Major labour shortage in store for shops and hospitality outlets

Many skilled staff have quit hospitality, while some shops are struggling to fill positions for reopening

Immediately prior to the pandemic the hospitality sector was already in the throes of a debilitating staff shortage that threatened to contain the industry’s growth aspirations. Photograph: iStock

Immediately prior to the pandemic the hospitality sector was already in the throes of a debilitating staff shortage that threatened to contain the industry’s growth aspirations. Photograph: iStock

 

As if the pandemic and the impact of restrictions weren’t enough, an additional difficulty for retailers and hospitality outlets lies in the fact that there is likely to soon be a huge staff shortage in both sectors.

With the latest State figures showing 556,273 people on the Live Register or in receipt of the Pandemic Unemployment Payment (PUP), it seems incongruous that parts of the economy could still end up scrapping around for key workers. But it seems inevitable, according to major employers.

Immediately prior to the pandemic, the hospitality sector was already in the throes of a debilitating staff shortage that threatened to contain the industry’s growth aspirations. In particular, a major shortage of chefs had prompted employers to lobby the Government to loosen the rules around hiring skilled staff from outside the European Union.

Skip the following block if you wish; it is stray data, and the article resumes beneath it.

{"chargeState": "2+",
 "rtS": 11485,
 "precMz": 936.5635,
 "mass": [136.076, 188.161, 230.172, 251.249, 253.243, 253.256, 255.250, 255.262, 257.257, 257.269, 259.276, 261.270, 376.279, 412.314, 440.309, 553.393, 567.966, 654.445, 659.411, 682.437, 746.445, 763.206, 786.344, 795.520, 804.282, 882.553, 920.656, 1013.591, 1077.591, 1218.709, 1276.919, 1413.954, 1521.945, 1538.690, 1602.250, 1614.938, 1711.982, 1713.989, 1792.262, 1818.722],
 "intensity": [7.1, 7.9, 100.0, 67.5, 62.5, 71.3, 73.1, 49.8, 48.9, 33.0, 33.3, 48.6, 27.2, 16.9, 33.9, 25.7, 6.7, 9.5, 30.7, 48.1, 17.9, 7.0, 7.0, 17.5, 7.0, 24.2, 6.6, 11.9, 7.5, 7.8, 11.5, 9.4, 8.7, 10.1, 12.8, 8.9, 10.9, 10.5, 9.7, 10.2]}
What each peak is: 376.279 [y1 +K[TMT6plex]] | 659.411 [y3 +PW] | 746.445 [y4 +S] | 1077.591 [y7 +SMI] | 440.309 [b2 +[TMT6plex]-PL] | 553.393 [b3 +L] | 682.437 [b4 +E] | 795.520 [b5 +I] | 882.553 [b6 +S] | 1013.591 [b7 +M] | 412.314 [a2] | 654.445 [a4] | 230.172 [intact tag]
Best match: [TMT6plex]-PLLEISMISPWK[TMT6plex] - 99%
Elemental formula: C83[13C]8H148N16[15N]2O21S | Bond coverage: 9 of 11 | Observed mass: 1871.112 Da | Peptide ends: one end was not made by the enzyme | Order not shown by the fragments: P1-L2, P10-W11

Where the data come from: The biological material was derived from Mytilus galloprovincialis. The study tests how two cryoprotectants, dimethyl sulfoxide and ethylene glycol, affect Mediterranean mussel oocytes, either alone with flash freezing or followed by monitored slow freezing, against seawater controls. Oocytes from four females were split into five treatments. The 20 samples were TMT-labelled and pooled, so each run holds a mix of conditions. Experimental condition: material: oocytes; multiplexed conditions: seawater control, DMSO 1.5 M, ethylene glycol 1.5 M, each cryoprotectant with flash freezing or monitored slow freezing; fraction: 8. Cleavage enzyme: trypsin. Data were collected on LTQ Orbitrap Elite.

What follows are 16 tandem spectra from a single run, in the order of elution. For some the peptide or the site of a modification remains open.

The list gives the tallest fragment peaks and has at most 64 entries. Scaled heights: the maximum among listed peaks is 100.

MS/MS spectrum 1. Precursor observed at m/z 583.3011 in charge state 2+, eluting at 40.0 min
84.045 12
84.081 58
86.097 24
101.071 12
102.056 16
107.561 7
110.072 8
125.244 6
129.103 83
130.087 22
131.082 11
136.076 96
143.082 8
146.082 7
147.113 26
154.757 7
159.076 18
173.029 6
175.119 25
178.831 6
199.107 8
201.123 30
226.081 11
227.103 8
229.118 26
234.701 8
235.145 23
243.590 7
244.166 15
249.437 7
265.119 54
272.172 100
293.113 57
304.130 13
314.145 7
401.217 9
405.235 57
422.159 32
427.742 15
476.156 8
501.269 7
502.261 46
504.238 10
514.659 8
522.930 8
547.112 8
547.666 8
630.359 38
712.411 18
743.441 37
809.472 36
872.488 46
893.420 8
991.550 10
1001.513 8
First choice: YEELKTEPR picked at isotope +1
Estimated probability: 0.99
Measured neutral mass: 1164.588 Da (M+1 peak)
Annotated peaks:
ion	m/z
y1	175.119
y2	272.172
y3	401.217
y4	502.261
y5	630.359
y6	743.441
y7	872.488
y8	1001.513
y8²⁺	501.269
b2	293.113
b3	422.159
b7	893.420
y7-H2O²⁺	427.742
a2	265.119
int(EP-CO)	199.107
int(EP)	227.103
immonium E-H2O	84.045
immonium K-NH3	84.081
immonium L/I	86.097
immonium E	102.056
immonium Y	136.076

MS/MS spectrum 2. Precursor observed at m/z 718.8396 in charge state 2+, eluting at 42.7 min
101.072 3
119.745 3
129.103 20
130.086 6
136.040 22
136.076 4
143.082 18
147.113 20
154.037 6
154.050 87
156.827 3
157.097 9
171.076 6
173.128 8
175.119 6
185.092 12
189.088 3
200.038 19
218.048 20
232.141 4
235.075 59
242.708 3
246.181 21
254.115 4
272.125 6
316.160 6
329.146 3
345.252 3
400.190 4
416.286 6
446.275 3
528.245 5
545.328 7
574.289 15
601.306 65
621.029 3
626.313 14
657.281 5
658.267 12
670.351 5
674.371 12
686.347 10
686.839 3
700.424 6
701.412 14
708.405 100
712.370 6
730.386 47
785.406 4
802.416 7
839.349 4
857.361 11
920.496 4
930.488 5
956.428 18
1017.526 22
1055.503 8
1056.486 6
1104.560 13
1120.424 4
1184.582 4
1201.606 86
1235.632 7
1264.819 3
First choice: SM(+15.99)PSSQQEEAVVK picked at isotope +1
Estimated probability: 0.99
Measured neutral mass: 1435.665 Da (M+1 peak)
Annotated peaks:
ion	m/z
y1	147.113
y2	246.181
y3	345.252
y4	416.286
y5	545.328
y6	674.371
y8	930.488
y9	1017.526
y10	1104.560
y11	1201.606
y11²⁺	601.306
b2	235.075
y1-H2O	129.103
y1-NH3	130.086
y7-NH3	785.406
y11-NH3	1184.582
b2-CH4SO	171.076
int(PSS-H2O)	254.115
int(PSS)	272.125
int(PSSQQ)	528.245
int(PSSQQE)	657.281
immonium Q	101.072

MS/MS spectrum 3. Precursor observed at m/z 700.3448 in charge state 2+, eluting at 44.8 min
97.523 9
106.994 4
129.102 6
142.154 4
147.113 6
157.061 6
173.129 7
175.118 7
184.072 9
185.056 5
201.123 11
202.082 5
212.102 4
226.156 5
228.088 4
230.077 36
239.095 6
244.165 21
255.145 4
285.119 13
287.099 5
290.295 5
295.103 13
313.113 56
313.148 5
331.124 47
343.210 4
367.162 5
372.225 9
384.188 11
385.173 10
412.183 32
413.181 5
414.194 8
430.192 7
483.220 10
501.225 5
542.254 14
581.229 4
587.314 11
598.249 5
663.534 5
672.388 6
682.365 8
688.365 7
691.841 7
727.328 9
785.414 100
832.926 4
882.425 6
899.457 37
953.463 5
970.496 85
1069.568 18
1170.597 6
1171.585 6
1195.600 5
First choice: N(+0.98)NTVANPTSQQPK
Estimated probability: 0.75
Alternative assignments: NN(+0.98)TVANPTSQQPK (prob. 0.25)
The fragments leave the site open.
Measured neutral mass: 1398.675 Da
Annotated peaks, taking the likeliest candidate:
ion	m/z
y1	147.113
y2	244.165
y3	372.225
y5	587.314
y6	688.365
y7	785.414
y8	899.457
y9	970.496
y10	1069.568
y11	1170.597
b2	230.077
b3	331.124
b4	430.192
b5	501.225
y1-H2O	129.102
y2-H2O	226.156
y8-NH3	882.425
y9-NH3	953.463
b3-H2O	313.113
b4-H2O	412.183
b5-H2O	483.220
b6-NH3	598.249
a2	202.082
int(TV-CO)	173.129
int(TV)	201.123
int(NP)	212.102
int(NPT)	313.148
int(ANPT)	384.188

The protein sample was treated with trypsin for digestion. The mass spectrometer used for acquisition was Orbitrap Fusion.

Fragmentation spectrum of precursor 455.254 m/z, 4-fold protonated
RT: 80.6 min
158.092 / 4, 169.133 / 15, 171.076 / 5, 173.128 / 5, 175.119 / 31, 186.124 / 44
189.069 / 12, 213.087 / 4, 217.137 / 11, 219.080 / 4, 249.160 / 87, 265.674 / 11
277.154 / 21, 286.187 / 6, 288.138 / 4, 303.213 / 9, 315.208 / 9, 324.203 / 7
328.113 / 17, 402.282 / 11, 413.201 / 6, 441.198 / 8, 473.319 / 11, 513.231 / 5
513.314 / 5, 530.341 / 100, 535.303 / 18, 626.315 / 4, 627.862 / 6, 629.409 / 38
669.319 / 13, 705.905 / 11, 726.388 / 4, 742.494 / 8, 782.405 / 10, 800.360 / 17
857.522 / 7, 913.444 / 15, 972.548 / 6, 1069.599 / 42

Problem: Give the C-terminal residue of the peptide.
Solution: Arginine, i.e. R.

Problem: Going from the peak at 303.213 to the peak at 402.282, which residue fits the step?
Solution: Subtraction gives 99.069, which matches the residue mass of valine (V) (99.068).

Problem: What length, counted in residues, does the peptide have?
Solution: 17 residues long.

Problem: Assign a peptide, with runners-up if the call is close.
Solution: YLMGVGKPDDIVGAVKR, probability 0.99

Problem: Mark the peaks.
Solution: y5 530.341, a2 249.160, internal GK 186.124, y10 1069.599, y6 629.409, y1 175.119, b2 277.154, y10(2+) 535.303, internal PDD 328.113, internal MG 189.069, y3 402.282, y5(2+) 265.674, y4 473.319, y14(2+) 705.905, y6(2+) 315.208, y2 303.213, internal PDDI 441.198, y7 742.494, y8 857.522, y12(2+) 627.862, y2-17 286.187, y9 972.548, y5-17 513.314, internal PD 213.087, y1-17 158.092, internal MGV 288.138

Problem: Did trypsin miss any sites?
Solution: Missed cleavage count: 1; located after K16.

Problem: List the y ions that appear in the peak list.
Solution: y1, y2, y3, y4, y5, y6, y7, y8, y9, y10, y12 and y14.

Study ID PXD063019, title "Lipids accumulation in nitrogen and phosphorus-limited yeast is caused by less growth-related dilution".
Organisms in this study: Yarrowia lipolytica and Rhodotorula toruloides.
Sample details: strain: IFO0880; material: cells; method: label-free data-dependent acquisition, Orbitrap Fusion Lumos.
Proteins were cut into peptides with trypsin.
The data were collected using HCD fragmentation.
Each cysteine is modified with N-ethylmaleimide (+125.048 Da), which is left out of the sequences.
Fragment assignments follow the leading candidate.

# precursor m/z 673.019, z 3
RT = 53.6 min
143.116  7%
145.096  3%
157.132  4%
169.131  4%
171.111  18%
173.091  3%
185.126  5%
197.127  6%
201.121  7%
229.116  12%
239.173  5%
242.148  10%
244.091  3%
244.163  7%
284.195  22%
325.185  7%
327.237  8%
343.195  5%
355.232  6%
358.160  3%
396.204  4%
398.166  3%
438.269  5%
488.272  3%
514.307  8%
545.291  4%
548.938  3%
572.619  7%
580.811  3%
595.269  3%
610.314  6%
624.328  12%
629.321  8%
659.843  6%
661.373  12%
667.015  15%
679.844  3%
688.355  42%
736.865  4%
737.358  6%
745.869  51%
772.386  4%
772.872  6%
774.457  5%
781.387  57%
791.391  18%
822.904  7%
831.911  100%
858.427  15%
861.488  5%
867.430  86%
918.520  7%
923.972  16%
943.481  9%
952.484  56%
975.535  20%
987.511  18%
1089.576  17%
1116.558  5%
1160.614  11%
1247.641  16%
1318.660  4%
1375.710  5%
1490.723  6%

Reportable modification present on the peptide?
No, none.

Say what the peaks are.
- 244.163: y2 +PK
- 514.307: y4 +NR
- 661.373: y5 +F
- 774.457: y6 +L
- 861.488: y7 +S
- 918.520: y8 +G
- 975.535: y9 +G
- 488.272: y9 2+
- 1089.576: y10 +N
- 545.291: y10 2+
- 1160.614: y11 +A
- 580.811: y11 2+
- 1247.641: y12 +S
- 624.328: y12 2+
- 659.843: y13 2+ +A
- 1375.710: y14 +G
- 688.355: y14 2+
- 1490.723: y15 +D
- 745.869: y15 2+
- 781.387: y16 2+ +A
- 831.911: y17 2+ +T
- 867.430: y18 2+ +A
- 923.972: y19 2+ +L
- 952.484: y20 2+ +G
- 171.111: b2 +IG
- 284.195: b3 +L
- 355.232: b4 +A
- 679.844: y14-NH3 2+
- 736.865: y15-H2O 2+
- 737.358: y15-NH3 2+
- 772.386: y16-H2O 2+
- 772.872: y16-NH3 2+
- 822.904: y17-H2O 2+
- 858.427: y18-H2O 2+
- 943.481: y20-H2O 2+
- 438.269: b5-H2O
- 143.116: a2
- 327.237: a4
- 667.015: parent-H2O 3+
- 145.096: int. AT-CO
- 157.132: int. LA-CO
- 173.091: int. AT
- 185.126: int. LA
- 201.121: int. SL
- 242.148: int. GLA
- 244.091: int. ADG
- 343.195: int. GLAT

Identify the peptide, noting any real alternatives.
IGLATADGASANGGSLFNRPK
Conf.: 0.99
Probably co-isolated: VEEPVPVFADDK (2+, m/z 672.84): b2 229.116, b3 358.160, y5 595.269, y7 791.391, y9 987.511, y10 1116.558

When the pandemic hit, many chefs and other skilled hospitality workers either went on the PUP, or went home to their native lands if they were from abroad. The depth and duration of the Irish restrictions, which kept many outlets shut for more than half of the last year, discouraged them from coming back. Many Irish staff, meanwhile, switched to work in other sectors as the restrictions dragged.

The full reopening of hotels on June 2nd ahead of restaurants and gastropubs has given those establishments a headstart in hiring chefs. If and when all indoors dining resumes in July, the final cohort of establishments to reopen will face a horrific hiring market.

The future of much of traditional retailing, meanwhile, looks extremely uncertain due to the impact of online shopping. But staff shortages in shops still prevail, with some former workers in the sector apparently comfortable on the €350 per week PUP rate. The operators of Dundrum Town Centre, for example, recently disclosed that many shops there may not be able to staff their outlets for a full reopening.

A Government labour plan is urgently required for both sector to prevent long-term damage to SMEs.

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